In starting a Muppet blog, my goal was to try to strike a balance between the serious and the silly, as the Muppets have always done so effectively. While I’m still proud of the content I have created, I do feel that perhaps I’ve been less than successful in that regard.
I hoped that Christmas would be a time that I could lean more toward the lighthearted side of the spectrum, back off a bit from the Schism, and temporarily beat my sword back into a ploughshare.
(Although you don’t want to try plowing this time of year; at least in this hemisphere, the ground is frozen.)
Throughout this month, I’ve been watching Muppet Christmas productions in preparation for an article series that I see now that I’m not going to have time to do properly until next year. However, instead of being a temporary respite from the Schism, they reminded me of it all the more, especially the productions made subsequent to 1990.
I’ve seen Muppet Christmas Carol more times this month than in the previous 25 years combined, and I’m finally warming up to it. Nevertheless, I was struck by the fact that, notwithstanding the lyrics of the song, the Marleys’ dialogue suggests that they haven’t quite learned their lesson yet.
“Faust, a five-act grand opera, is by Charles Gounod with a French libretto by Jules Barbier and Michel Carré. It is loosely based on Faust, Part I, by Johann Wolfgang von Goethe. Goethe’s lesser-known follow-up, 2 Faust 2 Furious, focused on a man who made a deal with the diesel.”
–Erik Forrest Jackson, pushing all my geeky English-major buttons in an explanatory footnote of Muppets Meet the Classics: The Phantom of the Opera
When I opened the book and saw that the epigraph was a quote from a renowned French philosopher and a line from an old infomercial, I knew I was going to like this book.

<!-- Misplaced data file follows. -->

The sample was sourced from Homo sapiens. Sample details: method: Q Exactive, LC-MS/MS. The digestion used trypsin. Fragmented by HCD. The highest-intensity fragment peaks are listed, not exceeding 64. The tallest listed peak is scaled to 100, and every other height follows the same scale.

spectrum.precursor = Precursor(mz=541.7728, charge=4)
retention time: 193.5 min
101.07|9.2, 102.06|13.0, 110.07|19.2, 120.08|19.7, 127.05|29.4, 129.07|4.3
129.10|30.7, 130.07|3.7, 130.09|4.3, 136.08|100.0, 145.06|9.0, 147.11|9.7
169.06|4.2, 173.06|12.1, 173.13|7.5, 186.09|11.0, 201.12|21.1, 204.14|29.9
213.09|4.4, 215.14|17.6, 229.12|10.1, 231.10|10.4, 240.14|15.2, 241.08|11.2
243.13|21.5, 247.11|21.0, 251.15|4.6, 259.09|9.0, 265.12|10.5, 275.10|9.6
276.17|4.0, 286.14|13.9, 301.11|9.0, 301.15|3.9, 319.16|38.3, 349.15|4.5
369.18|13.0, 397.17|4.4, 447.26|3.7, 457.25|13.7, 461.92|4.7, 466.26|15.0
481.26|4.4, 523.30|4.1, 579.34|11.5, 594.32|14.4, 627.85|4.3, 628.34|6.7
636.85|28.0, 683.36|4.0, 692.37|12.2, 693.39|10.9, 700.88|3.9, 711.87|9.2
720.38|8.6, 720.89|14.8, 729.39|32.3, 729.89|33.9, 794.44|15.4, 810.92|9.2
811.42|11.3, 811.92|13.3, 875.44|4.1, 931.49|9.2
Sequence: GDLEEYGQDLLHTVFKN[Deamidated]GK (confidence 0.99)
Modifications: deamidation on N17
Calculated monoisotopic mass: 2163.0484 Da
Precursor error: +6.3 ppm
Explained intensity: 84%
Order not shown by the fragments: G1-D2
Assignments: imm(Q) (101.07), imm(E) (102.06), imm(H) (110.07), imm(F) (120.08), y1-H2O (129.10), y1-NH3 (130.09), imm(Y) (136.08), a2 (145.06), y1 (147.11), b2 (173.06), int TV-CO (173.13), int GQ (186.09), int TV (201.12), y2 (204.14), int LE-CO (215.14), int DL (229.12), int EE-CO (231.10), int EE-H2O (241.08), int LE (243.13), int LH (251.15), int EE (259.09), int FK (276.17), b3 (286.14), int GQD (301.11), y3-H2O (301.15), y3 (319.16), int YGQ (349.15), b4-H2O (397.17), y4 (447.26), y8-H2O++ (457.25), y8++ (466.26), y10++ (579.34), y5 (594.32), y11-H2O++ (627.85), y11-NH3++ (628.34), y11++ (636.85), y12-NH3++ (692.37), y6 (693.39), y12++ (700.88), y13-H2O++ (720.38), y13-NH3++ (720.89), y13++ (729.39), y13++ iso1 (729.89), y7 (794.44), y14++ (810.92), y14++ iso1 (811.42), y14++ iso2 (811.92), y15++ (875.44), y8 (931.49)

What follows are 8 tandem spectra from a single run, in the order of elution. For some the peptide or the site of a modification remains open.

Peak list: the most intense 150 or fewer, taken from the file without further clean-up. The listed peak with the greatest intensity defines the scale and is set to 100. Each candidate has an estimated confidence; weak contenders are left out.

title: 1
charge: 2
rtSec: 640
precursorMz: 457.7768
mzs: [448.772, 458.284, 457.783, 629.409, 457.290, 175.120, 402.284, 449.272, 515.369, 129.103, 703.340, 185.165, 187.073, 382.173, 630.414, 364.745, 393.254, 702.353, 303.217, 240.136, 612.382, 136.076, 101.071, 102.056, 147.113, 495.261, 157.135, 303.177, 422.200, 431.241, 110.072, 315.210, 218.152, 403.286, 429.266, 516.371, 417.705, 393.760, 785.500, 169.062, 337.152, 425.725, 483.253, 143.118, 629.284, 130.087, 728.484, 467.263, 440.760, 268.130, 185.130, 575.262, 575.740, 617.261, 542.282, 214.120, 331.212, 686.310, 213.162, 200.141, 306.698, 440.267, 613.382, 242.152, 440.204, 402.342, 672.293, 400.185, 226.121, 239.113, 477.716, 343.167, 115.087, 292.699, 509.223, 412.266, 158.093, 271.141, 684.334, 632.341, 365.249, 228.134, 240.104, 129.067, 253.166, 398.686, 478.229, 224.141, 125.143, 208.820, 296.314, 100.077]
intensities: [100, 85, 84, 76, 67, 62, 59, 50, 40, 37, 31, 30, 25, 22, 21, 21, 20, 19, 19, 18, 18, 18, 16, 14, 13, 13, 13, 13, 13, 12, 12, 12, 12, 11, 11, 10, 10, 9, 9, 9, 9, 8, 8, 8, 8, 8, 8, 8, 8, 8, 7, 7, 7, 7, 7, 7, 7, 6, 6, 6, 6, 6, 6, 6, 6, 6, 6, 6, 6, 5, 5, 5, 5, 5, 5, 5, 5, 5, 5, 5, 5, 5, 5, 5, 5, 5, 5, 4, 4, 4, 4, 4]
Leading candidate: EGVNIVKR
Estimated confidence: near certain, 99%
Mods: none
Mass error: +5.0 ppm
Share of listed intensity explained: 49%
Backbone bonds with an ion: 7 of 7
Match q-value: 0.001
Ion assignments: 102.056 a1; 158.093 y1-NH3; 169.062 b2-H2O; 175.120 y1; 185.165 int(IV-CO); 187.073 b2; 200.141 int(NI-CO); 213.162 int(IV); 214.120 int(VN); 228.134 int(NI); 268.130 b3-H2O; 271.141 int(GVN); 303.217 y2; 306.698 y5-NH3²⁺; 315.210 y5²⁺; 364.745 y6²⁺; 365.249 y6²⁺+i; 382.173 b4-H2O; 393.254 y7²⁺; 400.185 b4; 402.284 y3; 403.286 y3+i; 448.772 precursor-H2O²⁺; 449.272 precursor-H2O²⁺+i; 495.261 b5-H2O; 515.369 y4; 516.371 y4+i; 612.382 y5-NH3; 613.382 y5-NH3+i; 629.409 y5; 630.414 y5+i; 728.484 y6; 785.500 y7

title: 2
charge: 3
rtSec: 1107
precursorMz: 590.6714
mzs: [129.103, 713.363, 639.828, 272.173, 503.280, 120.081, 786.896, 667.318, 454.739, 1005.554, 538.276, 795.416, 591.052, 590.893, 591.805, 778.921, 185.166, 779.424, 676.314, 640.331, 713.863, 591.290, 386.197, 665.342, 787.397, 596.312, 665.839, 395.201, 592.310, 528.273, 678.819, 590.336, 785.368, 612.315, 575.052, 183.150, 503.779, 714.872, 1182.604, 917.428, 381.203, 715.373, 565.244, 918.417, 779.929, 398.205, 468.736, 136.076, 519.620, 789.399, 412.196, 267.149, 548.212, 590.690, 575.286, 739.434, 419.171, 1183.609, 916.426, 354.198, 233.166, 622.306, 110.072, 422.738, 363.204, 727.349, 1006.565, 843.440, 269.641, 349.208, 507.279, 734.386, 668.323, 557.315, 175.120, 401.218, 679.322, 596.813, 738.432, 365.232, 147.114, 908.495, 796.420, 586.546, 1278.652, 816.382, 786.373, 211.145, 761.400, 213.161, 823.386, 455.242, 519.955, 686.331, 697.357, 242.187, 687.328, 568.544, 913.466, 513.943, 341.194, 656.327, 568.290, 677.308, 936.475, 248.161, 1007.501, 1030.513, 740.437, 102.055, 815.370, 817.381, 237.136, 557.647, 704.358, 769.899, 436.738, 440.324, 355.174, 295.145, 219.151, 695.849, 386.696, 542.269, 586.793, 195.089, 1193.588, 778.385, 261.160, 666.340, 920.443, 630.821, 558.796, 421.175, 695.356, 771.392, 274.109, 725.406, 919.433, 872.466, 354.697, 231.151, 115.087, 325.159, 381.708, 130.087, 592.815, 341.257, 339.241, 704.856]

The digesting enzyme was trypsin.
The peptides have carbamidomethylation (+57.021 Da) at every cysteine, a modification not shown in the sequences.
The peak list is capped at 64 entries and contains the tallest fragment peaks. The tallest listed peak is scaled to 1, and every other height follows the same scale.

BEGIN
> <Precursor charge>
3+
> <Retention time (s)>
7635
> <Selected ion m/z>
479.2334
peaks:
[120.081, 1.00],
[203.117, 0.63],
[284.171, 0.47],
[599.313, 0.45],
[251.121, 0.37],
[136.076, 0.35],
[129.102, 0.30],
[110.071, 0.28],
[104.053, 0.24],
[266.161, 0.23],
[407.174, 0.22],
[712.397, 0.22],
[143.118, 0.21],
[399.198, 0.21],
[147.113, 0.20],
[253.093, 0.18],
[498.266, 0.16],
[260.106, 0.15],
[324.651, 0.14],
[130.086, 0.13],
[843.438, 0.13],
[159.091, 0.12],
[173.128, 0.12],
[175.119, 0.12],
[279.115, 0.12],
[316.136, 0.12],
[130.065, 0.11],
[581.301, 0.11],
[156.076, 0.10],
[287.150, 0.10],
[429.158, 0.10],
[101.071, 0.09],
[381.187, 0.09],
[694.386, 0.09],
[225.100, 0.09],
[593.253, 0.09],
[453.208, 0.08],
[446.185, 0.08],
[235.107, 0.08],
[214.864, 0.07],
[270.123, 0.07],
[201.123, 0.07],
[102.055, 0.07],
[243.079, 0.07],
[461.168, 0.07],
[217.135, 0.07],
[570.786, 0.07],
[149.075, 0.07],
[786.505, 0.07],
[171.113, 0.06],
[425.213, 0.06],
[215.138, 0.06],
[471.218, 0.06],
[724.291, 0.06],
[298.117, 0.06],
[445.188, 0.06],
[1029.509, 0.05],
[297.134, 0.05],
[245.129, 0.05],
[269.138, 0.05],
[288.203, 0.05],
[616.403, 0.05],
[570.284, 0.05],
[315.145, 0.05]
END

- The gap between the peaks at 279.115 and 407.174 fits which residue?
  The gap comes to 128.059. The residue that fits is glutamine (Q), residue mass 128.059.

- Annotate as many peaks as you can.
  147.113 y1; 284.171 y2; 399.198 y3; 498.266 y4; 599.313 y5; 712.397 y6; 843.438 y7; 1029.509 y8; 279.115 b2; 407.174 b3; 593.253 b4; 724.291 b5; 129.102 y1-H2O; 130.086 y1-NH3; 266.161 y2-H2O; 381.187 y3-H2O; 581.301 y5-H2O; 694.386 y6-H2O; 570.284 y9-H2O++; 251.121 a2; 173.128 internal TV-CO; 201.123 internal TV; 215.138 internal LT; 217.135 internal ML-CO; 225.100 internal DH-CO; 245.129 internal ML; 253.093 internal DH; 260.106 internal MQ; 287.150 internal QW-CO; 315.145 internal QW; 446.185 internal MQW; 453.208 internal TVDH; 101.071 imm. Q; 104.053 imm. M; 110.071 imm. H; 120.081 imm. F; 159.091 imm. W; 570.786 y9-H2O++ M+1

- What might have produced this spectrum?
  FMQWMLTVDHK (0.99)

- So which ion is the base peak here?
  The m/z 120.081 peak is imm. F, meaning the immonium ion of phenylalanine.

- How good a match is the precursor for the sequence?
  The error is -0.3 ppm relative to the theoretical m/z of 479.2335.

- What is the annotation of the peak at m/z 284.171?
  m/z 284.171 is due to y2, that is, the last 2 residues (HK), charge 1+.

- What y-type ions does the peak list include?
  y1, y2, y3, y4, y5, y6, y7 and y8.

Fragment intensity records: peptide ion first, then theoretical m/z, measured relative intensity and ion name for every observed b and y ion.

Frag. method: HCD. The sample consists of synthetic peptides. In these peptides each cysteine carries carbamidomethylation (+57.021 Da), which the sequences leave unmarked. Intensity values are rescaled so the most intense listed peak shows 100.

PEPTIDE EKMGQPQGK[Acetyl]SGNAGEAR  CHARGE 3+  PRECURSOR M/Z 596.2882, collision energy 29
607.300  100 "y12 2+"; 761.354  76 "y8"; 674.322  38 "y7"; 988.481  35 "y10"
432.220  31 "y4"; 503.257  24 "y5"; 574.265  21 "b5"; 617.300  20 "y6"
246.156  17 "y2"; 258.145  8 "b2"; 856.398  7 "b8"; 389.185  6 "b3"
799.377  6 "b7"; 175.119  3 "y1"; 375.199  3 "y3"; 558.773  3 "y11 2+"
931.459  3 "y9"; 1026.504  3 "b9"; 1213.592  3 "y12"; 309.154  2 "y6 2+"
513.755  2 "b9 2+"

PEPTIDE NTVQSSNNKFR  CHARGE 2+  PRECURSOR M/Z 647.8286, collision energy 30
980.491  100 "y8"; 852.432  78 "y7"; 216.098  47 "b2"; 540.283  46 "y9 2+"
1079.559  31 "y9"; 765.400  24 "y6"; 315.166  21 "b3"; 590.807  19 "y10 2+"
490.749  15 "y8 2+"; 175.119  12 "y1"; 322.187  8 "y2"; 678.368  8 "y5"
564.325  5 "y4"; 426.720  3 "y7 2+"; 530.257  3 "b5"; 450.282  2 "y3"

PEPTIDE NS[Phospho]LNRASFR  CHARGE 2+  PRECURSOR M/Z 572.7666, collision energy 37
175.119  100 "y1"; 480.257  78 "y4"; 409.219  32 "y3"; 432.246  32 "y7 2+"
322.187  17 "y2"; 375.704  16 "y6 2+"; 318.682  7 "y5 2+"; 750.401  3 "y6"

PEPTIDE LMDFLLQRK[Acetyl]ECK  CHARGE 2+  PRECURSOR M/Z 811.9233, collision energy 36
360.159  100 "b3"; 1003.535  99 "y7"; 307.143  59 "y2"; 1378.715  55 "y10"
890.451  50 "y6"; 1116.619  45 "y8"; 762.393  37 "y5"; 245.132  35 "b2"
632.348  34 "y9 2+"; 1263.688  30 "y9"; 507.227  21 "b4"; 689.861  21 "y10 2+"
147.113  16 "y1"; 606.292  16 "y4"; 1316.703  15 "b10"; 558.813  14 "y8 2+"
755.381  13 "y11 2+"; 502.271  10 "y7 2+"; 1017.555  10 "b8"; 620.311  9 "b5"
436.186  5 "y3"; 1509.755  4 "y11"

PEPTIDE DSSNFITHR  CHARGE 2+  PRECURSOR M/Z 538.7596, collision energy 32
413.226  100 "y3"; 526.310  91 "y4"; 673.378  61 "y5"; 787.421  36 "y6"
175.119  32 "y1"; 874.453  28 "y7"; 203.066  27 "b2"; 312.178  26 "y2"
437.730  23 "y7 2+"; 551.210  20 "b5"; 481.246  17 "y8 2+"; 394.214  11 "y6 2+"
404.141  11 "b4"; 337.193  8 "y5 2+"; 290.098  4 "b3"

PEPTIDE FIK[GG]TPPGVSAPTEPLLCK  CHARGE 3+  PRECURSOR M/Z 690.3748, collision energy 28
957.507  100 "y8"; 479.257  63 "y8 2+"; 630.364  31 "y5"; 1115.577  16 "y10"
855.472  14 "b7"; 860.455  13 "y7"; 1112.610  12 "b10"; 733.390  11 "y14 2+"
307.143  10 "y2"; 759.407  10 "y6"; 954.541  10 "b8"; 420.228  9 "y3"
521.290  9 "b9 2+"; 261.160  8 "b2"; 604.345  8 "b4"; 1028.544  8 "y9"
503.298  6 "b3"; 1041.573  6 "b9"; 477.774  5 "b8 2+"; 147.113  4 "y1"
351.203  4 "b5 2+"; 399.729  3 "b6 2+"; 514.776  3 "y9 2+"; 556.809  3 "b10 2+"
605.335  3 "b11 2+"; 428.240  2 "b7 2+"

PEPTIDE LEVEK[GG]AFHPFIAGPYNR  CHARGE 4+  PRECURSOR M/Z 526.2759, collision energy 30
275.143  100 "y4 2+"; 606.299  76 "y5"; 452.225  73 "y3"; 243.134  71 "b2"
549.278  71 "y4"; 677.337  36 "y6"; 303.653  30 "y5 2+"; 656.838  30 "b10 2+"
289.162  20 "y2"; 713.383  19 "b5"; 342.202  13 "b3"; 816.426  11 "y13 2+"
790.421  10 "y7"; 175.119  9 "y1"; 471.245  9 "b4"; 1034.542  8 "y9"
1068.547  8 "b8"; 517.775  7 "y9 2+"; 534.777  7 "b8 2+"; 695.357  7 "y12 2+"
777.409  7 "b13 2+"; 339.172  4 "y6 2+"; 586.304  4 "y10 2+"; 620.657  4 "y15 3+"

When I started laughing hysterically at the table of contents, I knew I was going to love this book.
When I finished reading it, I wanted to go back and read the original novel again to compare the two; the mark of a good book is that it makes you want to read more.
…inside my house!
*dramatic organ music*
Remember when I entered a contest by The Muppet Mindset in which I drew a picture of Walter as Harry Potter and somehow won a copy of a free Muppet book, even though Walter looks like he only has one arm and the rampant Gryffindor lion on his Hogwarts insignia looks more like E.T.?*
Well, my 15 minutes of sketching and two months of patience have finally paid off, because today went to the mailbox (for the first time in the better part of a week) and received my Muppetized version of Phantom of the Opera!
Before I forget, a big thank you to Jarrod Fairclough and Mitchell Stein at The Muppet Mindset for hosting fun contests and giving out free stuff, and specifically for their very generous assessment of my drawing.
Even more fortuitously, I have today, tomorrow, and most of next week off from my part-time job, so I really have nothing to do in those evenings except read. So I’ll go start it now, and when I finish, I’ll come back and tell you what I thought about it.
In the meantime, give yourselves in to the “Music of the Night”:
*Although I am proud of one subtle Muppet reference that I put in there: the Ravenclaw crest is supposed to be a bronze eagle on a blue background, but I made the background bronze and the eagle blue as an homage to Sam the Eagle. “Is nothing sacred?”